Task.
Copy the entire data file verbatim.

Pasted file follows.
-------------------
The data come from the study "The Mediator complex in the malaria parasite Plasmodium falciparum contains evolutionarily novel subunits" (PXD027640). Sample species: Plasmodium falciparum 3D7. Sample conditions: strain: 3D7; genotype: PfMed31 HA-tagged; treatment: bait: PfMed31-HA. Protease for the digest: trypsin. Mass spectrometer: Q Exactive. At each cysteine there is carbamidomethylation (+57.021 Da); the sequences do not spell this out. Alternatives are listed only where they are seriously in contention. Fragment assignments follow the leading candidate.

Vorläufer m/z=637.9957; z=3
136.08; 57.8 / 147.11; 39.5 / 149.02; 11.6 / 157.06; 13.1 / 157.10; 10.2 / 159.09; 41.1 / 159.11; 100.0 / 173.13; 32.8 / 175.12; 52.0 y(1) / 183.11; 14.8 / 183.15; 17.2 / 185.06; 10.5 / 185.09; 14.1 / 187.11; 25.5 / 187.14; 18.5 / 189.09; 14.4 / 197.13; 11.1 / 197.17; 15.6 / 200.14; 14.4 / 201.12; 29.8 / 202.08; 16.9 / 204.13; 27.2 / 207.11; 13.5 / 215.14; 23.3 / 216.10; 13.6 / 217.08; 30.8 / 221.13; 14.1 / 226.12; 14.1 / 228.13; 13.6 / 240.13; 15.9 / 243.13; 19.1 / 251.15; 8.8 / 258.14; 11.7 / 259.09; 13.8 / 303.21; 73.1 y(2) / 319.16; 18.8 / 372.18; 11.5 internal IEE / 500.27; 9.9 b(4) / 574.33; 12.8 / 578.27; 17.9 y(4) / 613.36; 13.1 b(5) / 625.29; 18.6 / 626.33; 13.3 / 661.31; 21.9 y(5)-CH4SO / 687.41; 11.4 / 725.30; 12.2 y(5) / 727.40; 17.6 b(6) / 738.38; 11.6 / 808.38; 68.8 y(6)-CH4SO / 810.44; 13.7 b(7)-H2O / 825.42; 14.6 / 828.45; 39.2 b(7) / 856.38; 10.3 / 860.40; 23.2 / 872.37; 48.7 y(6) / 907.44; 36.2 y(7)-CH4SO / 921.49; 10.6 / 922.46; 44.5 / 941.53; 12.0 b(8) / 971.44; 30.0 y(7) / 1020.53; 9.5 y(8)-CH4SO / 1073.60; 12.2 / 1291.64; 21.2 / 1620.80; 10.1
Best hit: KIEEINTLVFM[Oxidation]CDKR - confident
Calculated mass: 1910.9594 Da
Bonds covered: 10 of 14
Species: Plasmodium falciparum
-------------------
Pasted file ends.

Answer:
The data come from the study "The Mediator complex in the malaria parasite Plasmodium falciparum contains evolutionarily novel subunits" (PXD027640). Sample species: Plasmodium falciparum 3D7. Sample conditions: strain: 3D7; genotype: PfMed31 HA-tagged; treatment: bait: PfMed31-HA. Protease for the digest: trypsin. Mass spectrometer: Q Exactive. At each cysteine there is carbamidomethylation (+57.021 Da); the sequences do not spell this out. Alternatives are listed only where they are seriously in contention. Fragment assignments follow the leading candidate.

Vorläufer m/z=637.9957; z=3
136.08; 57.8 / 147.11; 39.5 / 149.02; 11.6 / 157.06; 13.1 / 157.10; 10.2 / 159.09; 41.1 / 159.11; 100.0 / 173.13; 32.8 / 175.12; 52.0 y(1) / 183.11; 14.8 / 183.15; 17.2 / 185.06; 10.5 / 185.09; 14.1 / 187.11; 25.5 / 187.14; 18.5 / 189.09; 14.4 / 197.13; 11.1 / 197.17; 15.6 / 200.14; 14.4 / 201.12; 29.8 / 202.08; 16.9 / 204.13; 27.2 / 207.11; 13.5 / 215.14; 23.3 / 216.10; 13.6 / 217.08; 30.8 / 221.13; 14.1 / 226.12; 14.1 / 228.13; 13.6 / 240.13; 15.9 / 243.13; 19.1 / 251.15; 8.8 / 258.14; 11.7 / 259.09; 13.8 / 303.21; 73.1 y(2) / 319.16; 18.8 / 372.18; 11.5 internal IEE / 500.27; 9.9 b(4) / 574.33; 12.8 / 578.27; 17.9 y(4) / 613.36; 13.1 b(5) / 625.29; 18.6 / 626.33; 13.3 / 661.31; 21.9 y(5)-CH4SO / 687.41; 11.4 / 725.30; 12.2 y(5) / 727.40; 17.6 b(6) / 738.38; 11.6 / 808.38; 68.8 y(6)-CH4SO / 810.44; 13.7 b(7)-H2O / 825.42; 14.6 / 828.45; 39.2 b(7) / 856.38; 10.3 / 860.40; 23.2 / 872.37; 48.7 y(6) / 907.44; 36.2 y(7)-CH4SO / 921.49; 10.6 / 922.46; 44.5 / 941.53; 12.0 b(8) / 971.44; 30.0 y(7) / 1020.53; 9.5 y(8)-CH4SO / 1073.60; 12.2 / 1291.64; 21.2 / 1620.80; 10.1
Best hit: KIEEINTLVFM[Oxidation]CDKR - confident
Calculated mass: 1910.9594 Da
Bonds covered: 10 of 14
Species: Plasmodium falciparum